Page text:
Verse attributed to Kalidasa

Allen W Thrasher athr at LOC.GOV
Tue Mar 30 23:15:04 UTC 2004

This quote came up on the list back in 1995.  If you do a search in the
Indology archives under "Look to this day" you get a number of hits, the
pertinent ones of which have the subjects Nietzsche and Rig Veda, Help
with source, and "Look to this day" quote.  We didn't get very far.
Nothing like it is in Rueckert's translation of the Atharvaveda, and I
never got around to checking the rest of his translations and poems,
which is one line of pursuit that occurred to me.  It was also stated
that there was a slightly similar statement in Kahlil Gibran, whose
style it reminds me of.  Thinking about the issue now, I also wonder if
it might be from one of F. W. Bain's marvelous Orientalist books
(imitations of Kathasaritsagara).  But Bain sticks closer than this to
sentiments actually expressed in Sanskrit.  Could someone have taken
something from him and modified it?

I recently investigated Elbert Hubbard, the late 19th-c. American sage,
publisher, and Arts and Crafts Movement activist, while helping my
parents prune their library.  This sounds like something he might have
used.  I will see if I can check his larger works for it.

Later... I  have looked through Christian Scholz's Computer-Index zu
Friedrich Ruckert (Frankfurt am Main, etc.: Lang, 1978), which contains
the text of Rueckert's poetry as well as a concordance, looking at all
citations for Tag and its inflections, and for Morgen and Moergenrot,
and found nothing similar.  I also scanned the first line or two of the
sonnets or verses or sections in those works which were divided.  So it
looks like Rueckert is one line that can be ruled out.


Allen W. Thrasher, Ph.D.
Senior Reference Librarian
Southern Asia Section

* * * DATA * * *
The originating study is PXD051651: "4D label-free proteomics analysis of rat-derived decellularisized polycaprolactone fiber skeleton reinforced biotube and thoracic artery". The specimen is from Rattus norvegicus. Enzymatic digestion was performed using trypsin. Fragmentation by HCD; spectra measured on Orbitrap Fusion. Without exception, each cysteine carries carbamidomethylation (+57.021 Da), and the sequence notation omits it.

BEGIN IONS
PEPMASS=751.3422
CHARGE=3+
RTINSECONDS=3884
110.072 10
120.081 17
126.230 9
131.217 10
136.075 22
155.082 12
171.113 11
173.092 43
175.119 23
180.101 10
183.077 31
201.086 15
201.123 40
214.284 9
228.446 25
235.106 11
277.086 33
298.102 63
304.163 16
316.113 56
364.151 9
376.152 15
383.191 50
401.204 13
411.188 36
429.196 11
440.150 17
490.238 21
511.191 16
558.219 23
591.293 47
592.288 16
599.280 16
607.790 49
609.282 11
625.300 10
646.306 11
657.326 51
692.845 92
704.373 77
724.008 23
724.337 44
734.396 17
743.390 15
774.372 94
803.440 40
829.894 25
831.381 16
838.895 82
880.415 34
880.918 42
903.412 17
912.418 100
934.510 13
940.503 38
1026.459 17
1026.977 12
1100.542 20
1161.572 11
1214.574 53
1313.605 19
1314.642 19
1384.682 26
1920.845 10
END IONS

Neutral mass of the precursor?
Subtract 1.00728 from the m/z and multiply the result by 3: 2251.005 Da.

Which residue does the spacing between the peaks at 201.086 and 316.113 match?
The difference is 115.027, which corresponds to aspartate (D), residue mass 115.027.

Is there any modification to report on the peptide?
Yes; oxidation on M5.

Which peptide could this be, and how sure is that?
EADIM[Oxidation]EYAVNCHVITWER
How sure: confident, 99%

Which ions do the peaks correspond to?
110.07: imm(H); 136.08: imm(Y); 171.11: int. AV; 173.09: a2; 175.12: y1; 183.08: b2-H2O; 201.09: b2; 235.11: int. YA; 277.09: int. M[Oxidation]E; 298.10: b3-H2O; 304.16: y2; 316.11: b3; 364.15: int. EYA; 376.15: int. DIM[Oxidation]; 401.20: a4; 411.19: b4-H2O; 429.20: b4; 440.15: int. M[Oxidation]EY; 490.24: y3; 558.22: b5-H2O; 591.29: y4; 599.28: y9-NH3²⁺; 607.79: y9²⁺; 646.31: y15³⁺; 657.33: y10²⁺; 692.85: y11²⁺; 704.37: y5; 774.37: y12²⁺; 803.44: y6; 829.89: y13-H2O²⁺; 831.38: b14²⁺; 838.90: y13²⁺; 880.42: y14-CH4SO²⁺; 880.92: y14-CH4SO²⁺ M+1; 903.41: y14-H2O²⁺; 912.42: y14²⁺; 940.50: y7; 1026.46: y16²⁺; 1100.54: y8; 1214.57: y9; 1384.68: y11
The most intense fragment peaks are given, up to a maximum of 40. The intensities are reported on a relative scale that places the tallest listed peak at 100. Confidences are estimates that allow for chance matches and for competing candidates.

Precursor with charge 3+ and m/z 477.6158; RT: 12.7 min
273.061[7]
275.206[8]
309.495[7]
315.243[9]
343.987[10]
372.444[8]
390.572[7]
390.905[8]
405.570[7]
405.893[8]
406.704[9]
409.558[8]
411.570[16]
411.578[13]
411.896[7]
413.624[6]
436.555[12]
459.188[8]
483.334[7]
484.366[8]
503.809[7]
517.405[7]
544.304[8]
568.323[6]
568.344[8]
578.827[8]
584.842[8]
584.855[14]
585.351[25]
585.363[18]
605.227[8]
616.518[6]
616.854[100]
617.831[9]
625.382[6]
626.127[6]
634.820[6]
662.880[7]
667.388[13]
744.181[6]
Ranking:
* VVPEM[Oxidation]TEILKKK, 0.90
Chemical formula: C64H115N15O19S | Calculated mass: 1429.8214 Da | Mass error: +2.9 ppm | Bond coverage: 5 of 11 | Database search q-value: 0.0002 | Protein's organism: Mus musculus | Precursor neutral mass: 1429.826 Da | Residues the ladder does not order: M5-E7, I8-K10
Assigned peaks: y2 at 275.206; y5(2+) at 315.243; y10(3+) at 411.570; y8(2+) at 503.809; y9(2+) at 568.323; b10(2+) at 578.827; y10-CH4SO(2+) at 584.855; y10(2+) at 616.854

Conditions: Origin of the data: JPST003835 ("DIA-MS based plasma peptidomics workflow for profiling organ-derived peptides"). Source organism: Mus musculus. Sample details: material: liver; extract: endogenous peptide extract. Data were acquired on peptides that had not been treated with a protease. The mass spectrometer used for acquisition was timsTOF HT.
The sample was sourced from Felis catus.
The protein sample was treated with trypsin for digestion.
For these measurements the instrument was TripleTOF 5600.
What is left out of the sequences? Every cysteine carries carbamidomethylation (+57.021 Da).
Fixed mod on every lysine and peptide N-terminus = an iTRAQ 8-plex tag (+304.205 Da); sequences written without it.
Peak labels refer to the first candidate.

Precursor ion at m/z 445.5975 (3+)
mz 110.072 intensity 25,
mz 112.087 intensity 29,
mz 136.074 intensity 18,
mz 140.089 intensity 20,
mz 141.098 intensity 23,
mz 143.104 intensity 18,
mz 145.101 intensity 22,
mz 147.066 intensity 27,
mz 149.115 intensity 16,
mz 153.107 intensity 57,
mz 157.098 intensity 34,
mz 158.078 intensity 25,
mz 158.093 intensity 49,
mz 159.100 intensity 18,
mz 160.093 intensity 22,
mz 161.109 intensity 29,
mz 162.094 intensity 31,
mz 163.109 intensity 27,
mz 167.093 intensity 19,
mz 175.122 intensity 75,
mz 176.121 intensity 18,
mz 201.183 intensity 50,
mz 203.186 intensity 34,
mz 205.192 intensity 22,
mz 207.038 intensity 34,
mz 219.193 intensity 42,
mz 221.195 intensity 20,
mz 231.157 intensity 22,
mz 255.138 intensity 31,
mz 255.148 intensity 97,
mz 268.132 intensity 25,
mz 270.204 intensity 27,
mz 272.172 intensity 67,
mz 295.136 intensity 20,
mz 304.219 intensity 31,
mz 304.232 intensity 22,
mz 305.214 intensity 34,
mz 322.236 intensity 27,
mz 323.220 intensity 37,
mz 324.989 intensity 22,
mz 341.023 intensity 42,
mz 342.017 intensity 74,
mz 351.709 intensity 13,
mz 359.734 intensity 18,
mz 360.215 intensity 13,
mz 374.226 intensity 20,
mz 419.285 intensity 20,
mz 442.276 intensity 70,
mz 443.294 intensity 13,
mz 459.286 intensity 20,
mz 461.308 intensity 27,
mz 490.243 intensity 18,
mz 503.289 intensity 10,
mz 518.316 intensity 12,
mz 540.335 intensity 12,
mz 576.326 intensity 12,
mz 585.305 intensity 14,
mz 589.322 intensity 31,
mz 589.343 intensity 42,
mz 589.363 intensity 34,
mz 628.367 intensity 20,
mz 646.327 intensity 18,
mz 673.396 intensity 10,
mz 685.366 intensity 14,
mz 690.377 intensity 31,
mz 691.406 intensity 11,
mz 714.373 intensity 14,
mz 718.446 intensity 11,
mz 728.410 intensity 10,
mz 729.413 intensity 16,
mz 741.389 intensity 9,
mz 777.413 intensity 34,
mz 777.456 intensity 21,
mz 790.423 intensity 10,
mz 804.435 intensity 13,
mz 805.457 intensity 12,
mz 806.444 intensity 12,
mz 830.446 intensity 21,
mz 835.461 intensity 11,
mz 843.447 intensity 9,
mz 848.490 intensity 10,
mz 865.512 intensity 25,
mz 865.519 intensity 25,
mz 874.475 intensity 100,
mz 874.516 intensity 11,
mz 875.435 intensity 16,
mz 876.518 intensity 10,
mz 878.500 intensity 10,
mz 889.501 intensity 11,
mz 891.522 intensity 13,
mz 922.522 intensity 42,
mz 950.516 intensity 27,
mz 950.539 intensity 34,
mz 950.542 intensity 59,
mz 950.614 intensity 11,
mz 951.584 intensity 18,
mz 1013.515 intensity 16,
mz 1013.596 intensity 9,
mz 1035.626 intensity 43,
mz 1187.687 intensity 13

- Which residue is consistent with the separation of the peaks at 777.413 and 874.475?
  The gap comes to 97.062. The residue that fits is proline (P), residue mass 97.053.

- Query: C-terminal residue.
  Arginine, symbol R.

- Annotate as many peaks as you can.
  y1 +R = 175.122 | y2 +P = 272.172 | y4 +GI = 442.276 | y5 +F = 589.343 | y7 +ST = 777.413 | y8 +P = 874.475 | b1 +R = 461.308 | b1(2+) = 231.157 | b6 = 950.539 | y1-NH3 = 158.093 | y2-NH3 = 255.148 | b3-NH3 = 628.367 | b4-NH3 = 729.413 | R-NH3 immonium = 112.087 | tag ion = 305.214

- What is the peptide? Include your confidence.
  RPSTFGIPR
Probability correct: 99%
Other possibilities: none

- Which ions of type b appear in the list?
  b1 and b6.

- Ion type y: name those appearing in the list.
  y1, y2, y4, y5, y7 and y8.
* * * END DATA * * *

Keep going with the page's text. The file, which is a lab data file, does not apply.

Asian Division
Library of Congress
Jefferson Building 150
101 Independence Ave., S.E.
Washington, DC 20540-4810
tel. 202-707-3732
fax 202-707-1724
athr at
The opinions expressed do not necessarily reflect those of the Library
of Congress.

>>> drdj at UMICH.EDU 3/17/2004 11:15:55 AM >>>
Though another scholar asked this question on the RISA list some time
no response came forth.  I am asking it again here at a student's
The student is interested in a Sanskrit version of an English verse
titled "Salutation to the Dawn" and attributed to Kalidasa.

The only information I was able to find is that "Salutation of the
Dawn" is
mentioned in Harvey Cushing's The Life of Sir William Osler (London:
University Press; 1940): 1041, indicating the poem was inscribed in a
of Osler's 1913 Silliman Foundation address, with his note indicating
didn't know who wrote it. Cushing, in a footnote, comments: "Said to be
the Sanskrit, the poem was published, as an inserted frontispiece, in
in Pain', Lond., G.M. Bishop, 1919."

One of several versions I have found reads:

Look to this day! For it is life, the very life of life. For yesterday
but a dream And tomorrow is only a vision But today well lived makes
yesterday a dream of happiness And tomorrow a vision of hope. Look
therefore, to this day! Such is the salutation of the dawn.

Can anyone provide a Sanskrit original for this verse and/or confirm
origins in Kalidasa or Sanskrit literature generally?

Thanks for any leads,

Don Davis
Dept of Asian Languages & Cultures
University of Michigan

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